January 28, 1995
It is interesting to note that Oklahoma City and Perry have very similar goals regarding their downtown business districts, although they are approaching them in vastly different ways. Both are trying to resuscitate their downtown shopping areas. Of course, the much bigger capital city operates on a grander scale than we do in our humble little town. Their budget is funded by a $238 million kitty derived from a five-year, one-cent sales tax voted by Oklahoma City residents in 1993. Perry has a motel tax, paid primarily by tourists passing through, which helps the Perry Development Coalition, but most of the work is done by unpaid volunteers with little or no money to spend. Remember that difference, because you and I contribute to Oklahoma City's fund each time we purchase something there.
But this is not intended to be bitter or critical of Oklahoma City. It is quite true that local shoppers often are forced to go there by default simply because local merchants do not provide all goods and service required here. As merchants here and in other small towns have disappeared, shoppers have had to seek merchandise in the bigger cities. The trend toward regional shopping centers has been growing for several decades. Some small towns have been devastated far worse than we have.
Oklahoma City, meanwhile, lost its primary downtown shopping area years ago when it was demolished in what seemed to be badly handled, incomplete urban renewal program. The city's finest shops, department stores and movie theaters were wiped out by wrecking crews. Modern new structures were supposed to replace all that, but it never happened.
Many of us can remember the crowds on Oklahoma City's Main street, Broadway, Park avenue, Sheridan and numerous side streets as we trudged from Rothschild's, Halliburton's, Kerr's and John A. Brown Co. department stores, all now gone from the landscape; or perhaps from a first-run movie at the elegant Criterion theater, on the way to Katz or Veazey's drug store for a Coke. Perhaps later a dinner at Beverly's or Anna-Maude's, or dancing at the Black Hotel or the Persian Room at the Skirvin Tower, or maybe even a weekend luxuriating at the Biltmore Hotel. Pedestrians had to dodge trolley cars or, later, metropolitan buses. And if you couldn't find a parking meter at the curb near the store you wanted to visit, parking garages had plenty of levels for your use, even if that meant walking a few more yards to reach your destination. Most stores validated parking tickets. All of that is but a misty dream now.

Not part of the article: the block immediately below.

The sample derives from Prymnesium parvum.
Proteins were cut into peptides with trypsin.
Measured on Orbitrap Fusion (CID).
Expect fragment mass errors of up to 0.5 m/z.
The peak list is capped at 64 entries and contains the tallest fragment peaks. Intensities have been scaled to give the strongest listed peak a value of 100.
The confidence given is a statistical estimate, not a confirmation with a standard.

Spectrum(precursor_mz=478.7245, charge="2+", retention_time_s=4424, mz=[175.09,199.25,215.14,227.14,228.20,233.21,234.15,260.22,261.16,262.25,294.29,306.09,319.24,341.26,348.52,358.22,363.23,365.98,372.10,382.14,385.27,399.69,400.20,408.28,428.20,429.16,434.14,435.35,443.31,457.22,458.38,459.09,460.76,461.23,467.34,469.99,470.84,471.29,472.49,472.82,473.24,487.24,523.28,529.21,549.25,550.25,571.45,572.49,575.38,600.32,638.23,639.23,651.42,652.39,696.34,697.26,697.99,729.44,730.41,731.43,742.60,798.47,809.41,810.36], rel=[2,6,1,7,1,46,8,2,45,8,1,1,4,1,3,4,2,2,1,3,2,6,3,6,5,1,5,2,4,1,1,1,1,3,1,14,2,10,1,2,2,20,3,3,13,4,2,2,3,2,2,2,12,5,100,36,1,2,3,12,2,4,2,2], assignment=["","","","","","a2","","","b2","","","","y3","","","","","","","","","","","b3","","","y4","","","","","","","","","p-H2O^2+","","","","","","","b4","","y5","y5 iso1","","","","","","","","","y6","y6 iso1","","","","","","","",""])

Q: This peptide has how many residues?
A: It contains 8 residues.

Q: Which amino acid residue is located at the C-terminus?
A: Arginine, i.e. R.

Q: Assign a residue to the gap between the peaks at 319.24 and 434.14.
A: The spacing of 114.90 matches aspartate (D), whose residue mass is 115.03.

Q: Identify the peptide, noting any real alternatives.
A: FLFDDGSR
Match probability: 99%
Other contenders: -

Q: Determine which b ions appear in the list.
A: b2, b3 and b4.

Two years ago Oklahoma City devised an ambitious restructuring plan to recapture some of that magic. The plan, called Metropolitan Area Projects, or MAPS for short, is totally funded by the sales tax. It will include nine entertainment and cultural sites to make Oklahoma City a major tourist destination. Major features will be a new baseball stadium in the downtown area, expanded convention and cultural facilities, and a riverwalk. All of this is expected to jump-start private investments.
The program has inspired renewed intensity in the restoration of Bricktown, just east of what used to be Oklahoma City's primary shopping area. Malls have created new retail hubs in scattered locations throughout the city, and that much probably will not change. But in Bricktown, things are humming.
Historic street lamps dot the sidewalks in Bricktown, and they are similar to the ones ready for installation in downtown Perry at some future date. Lack of parking is a problem in Bricktown and may be here one day, but it is not now a major concern. Antique shops, art galleries and souvenir stores are doing a booming business now in Bricktown, and Perry also can provide some of those services to satisfy tourists' appetite for such things.
The Perry Development Coalition basically is composed of local people who are willing to roll up their sleeves to make Perry a more beautiful city, improve its numerous existing features, urge new businesses to locate here, assist those already here, and in general make our little city an even finer place to live.
There may come a time when well need to provide a few dollars for some of these things, just as Oklahoma City had to do. Our budgets will be far more modest, but you and I will have to foot the bill, whatever it is. If a need for that can be realistically demonstrated at some point in the future, Perry citizens will be behind it the way we always rally to the support of worthy causes.
Just remember what your sales tax dollars are doing to help Oklahoma City next time you're down there on a shopping spree, and make a silent pledge to be as generous in case the Perry Development Coalition comes calling one day in the future.